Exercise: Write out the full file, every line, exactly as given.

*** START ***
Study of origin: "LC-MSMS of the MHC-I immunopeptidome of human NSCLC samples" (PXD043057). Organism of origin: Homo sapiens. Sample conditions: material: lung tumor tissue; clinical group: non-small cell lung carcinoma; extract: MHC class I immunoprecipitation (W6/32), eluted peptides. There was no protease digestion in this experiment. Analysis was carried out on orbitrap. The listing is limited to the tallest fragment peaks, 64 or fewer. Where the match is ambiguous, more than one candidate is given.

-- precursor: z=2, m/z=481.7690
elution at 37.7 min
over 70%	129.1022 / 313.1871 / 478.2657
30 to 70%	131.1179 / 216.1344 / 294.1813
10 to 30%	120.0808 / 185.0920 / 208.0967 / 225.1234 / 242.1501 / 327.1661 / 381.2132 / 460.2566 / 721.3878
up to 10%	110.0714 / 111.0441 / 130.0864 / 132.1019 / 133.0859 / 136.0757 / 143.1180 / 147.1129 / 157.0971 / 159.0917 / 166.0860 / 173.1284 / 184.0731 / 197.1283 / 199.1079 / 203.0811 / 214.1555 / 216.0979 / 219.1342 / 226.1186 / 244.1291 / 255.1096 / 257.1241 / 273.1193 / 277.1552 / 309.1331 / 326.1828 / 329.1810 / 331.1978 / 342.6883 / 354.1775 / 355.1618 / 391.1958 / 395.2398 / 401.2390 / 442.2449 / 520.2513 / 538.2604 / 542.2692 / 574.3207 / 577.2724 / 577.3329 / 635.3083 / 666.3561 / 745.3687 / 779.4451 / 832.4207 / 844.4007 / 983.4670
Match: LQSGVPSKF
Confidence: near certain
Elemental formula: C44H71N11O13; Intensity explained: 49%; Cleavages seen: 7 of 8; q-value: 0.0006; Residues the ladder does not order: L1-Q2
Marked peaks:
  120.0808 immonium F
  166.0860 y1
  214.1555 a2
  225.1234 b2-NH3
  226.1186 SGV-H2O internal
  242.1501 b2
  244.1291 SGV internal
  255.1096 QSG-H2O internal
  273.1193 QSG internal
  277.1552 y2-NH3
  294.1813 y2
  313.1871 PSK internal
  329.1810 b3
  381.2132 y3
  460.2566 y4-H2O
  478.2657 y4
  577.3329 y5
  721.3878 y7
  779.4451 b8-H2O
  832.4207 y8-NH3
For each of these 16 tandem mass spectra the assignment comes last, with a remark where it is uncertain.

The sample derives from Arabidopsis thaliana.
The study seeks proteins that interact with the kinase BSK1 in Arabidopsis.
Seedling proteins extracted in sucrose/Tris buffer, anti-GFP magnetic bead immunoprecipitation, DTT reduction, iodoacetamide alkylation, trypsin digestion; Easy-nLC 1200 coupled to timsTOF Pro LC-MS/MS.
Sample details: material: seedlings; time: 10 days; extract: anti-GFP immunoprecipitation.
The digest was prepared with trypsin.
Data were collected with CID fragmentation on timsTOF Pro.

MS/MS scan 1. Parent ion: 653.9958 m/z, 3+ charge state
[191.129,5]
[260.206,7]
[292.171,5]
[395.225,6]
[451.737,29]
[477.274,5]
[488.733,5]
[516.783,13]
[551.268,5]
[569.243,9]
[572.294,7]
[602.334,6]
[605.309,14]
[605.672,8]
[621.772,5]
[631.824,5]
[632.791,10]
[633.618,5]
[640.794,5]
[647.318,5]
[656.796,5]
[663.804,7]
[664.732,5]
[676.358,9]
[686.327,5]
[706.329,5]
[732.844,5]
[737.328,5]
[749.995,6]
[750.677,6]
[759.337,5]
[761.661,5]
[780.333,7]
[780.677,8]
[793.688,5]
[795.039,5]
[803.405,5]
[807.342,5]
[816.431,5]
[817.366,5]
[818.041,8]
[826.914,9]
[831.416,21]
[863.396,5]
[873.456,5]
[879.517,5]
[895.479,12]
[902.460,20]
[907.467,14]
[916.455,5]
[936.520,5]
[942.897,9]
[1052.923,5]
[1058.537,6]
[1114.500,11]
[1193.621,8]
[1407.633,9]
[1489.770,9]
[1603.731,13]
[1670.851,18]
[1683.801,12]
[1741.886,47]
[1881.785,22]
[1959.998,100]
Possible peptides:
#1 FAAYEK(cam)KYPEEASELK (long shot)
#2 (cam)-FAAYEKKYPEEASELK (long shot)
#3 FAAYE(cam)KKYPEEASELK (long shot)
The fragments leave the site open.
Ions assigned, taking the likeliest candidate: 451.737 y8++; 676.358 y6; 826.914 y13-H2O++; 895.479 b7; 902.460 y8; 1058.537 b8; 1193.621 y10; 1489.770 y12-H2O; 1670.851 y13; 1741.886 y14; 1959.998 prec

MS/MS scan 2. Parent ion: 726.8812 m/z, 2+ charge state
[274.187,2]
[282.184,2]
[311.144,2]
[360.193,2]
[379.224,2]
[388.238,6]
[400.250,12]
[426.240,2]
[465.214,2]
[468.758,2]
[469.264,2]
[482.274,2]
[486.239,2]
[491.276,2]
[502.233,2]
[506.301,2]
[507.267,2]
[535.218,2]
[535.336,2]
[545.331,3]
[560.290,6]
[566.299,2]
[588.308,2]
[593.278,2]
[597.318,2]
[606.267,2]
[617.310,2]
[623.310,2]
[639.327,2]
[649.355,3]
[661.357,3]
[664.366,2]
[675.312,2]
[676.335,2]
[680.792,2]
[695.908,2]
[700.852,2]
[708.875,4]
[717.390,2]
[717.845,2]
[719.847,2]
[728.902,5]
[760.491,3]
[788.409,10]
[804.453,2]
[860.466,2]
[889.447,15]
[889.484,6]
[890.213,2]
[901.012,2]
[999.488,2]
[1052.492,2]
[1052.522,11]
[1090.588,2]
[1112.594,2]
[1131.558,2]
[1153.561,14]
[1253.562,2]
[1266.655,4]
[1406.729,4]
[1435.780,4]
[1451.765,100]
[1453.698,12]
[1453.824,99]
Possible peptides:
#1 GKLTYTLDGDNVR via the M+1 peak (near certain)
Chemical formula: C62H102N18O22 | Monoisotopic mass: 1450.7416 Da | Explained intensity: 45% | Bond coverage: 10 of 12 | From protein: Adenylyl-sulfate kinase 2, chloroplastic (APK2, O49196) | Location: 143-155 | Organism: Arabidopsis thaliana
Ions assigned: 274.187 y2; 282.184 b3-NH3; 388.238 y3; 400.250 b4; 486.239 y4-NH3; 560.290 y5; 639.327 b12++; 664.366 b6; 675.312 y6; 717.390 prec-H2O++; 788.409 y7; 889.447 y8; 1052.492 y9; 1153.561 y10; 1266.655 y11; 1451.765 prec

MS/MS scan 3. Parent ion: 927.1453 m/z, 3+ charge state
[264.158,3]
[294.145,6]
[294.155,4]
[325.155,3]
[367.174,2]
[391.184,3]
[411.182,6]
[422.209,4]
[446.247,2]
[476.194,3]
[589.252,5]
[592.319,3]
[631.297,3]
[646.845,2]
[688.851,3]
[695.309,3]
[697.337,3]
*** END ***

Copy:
Study of origin: "LC-MSMS of the MHC-I immunopeptidome of human NSCLC samples" (PXD043057). Organism of origin: Homo sapiens. Sample conditions: material: lung tumor tissue; clinical group: non-small cell lung carcinoma; extract: MHC class I immunoprecipitation (W6/32), eluted peptides. There was no protease digestion in this experiment. Analysis was carried out on orbitrap. The listing is limited to the tallest fragment peaks, 64 or fewer. Where the match is ambiguous, more than one candidate is given.

-- precursor: z=2, m/z=481.7690
elution at 37.7 min
over 70%	129.1022 / 313.1871 / 478.2657
30 to 70%	131.1179 / 216.1344 / 294.1813
10 to 30%	120.0808 / 185.0920 / 208.0967 / 225.1234 / 242.1501 / 327.1661 / 381.2132 / 460.2566 / 721.3878
up to 10%	110.0714 / 111.0441 / 130.0864 / 132.1019 / 133.0859 / 136.0757 / 143.1180 / 147.1129 / 157.0971 / 159.0917 / 166.0860 / 173.1284 / 184.0731 / 197.1283 / 199.1079 / 203.0811 / 214.1555 / 216.0979 / 219.1342 / 226.1186 / 244.1291 / 255.1096 / 257.1241 / 273.1193 / 277.1552 / 309.1331 / 326.1828 / 329.1810 / 331.1978 / 342.6883 / 354.1775 / 355.1618 / 391.1958 / 395.2398 / 401.2390 / 442.2449 / 520.2513 / 538.2604 / 542.2692 / 574.3207 / 577.2724 / 577.3329 / 635.3083 / 666.3561 / 745.3687 / 779.4451 / 832.4207 / 844.4007 / 983.4670
Match: LQSGVPSKF
Confidence: near certain
Elemental formula: C44H71N11O13; Intensity explained: 49%; Cleavages seen: 7 of 8; q-value: 0.0006; Residues the ladder does not order: L1-Q2
Marked peaks:
  120.0808 immonium F
  166.0860 y1
  214.1555 a2
  225.1234 b2-NH3
  226.1186 SGV-H2O internal
  242.1501 b2
  244.1291 SGV internal
  255.1096 QSG-H2O internal
  273.1193 QSG internal
  277.1552 y2-NH3
  294.1813 y2
  313.1871 PSK internal
  329.1810 b3
  381.2132 y3
  460.2566 y4-H2O
  478.2657 y4
  577.3329 y5
  721.3878 y7
  779.4451 b8-H2O
  832.4207 y8-NH3
For each of these 16 tandem mass spectra the assignment comes last, with a remark where it is uncertain.

The sample derives from Arabidopsis thaliana.
The study seeks proteins that interact with the kinase BSK1 in Arabidopsis.
Seedling proteins extracted in sucrose/Tris buffer, anti-GFP magnetic bead immunoprecipitation, DTT reduction, iodoacetamide alkylation, trypsin digestion; Easy-nLC 1200 coupled to timsTOF Pro LC-MS/MS.
Sample details: material: seedlings; time: 10 days; extract: anti-GFP immunoprecipitation.
The digest was prepared with trypsin.
Data were collected with CID fragmentation on timsTOF Pro.

MS/MS scan 1. Parent ion: 653.9958 m/z, 3+ charge state
[191.129,5]
[260.206,7]
[292.171,5]
[395.225,6]
[451.737,29]
[477.274,5]
[488.733,5]
[516.783,13]
[551.268,5]
[569.243,9]
[572.294,7]
[602.334,6]
[605.309,14]
[605.672,8]
[621.772,5]
[631.824,5]
[632.791,10]
[633.618,5]
[640.794,5]
[647.318,5]
[656.796,5]
[663.804,7]
[664.732,5]
[676.358,9]
[686.327,5]
[706.329,5]
[732.844,5]
[737.328,5]
[749.995,6]
[750.677,6]
[759.337,5]
[761.661,5]
[780.333,7]
[780.677,8]
[793.688,5]
[795.039,5]
[803.405,5]
[807.342,5]
[816.431,5]
[817.366,5]
[818.041,8]
[826.914,9]
[831.416,21]
[863.396,5]
[873.456,5]
[879.517,5]
[895.479,12]
[902.460,20]
[907.467,14]
[916.455,5]
[936.520,5]
[942.897,9]
[1052.923,5]
[1058.537,6]
[1114.500,11]
[1193.621,8]
[1407.633,9]
[1489.770,9]
[1603.731,13]
[1670.851,18]
[1683.801,12]
[1741.886,47]
[1881.785,22]
[1959.998,100]
Possible peptides:
#1 FAAYEK(cam)KYPEEASELK (long shot)
#2 (cam)-FAAYEKKYPEEASELK (long shot)
#3 FAAYE(cam)KKYPEEASELK (long shot)
The fragments leave the site open.
Ions assigned, taking the likeliest candidate: 451.737 y8++; 676.358 y6; 826.914 y13-H2O++; 895.479 b7; 902.460 y8; 1058.537 b8; 1193.621 y10; 1489.770 y12-H2O; 1670.851 y13; 1741.886 y14; 1959.998 prec

MS/MS scan 2. Parent ion: 726.8812 m/z, 2+ charge state
[274.187,2]
[282.184,2]
[311.144,2]
[360.193,2]
[379.224,2]
[388.238,6]
[400.250,12]
[426.240,2]
[465.214,2]
[468.758,2]
[469.264,2]
[482.274,2]
[486.239,2]
[491.276,2]
[502.233,2]
[506.301,2]
[507.267,2]
[535.218,2]
[535.336,2]
[545.331,3]
[560.290,6]
[566.299,2]
[588.308,2]
[593.278,2]
[597.318,2]
[606.267,2]
[617.310,2]
[623.310,2]
[639.327,2]
[649.355,3]
[661.357,3]
[664.366,2]
[675.312,2]
[676.335,2]
[680.792,2]
[695.908,2]
[700.852,2]
[708.875,4]
[717.390,2]
[717.845,2]
[719.847,2]
[728.902,5]
[760.491,3]
[788.409,10]
[804.453,2]
[860.466,2]
[889.447,15]
[889.484,6]
[890.213,2]
[901.012,2]
[999.488,2]
[1052.492,2]
[1052.522,11]
[1090.588,2]
[1112.594,2]
[1131.558,2]
[1153.561,14]
[1253.562,2]
[1266.655,4]
[1406.729,4]
[1435.780,4]
[1451.765,100]
[1453.698,12]
[1453.824,99]
Possible peptides:
#1 GKLTYTLDGDNVR via the M+1 peak (near certain)
Chemical formula: C62H102N18O22 | Monoisotopic mass: 1450.7416 Da | Explained intensity: 45% | Bond coverage: 10 of 12 | From protein: Adenylyl-sulfate kinase 2, chloroplastic (APK2, O49196) | Location: 143-155 | Organism: Arabidopsis thaliana
Ions assigned: 274.187 y2; 282.184 b3-NH3; 388.238 y3; 400.250 b4; 486.239 y4-NH3; 560.290 y5; 639.327 b12++; 664.366 b6; 675.312 y6; 717.390 prec-H2O++; 788.409 y7; 889.447 y8; 1052.492 y9; 1153.561 y10; 1266.655 y11; 1451.765 prec

MS/MS scan 3. Parent ion: 927.1453 m/z, 3+ charge state
[264.158,3]
[294.145,6]
[294.155,4]
[325.155,3]
[367.174,2]
[391.184,3]
[411.182,6]
[422.209,4]
[446.247,2]
[476.194,3]
[589.252,5]
[592.319,3]
[631.297,3]
[646.845,2]
[688.851,3]
[695.309,3]
[697.337,3]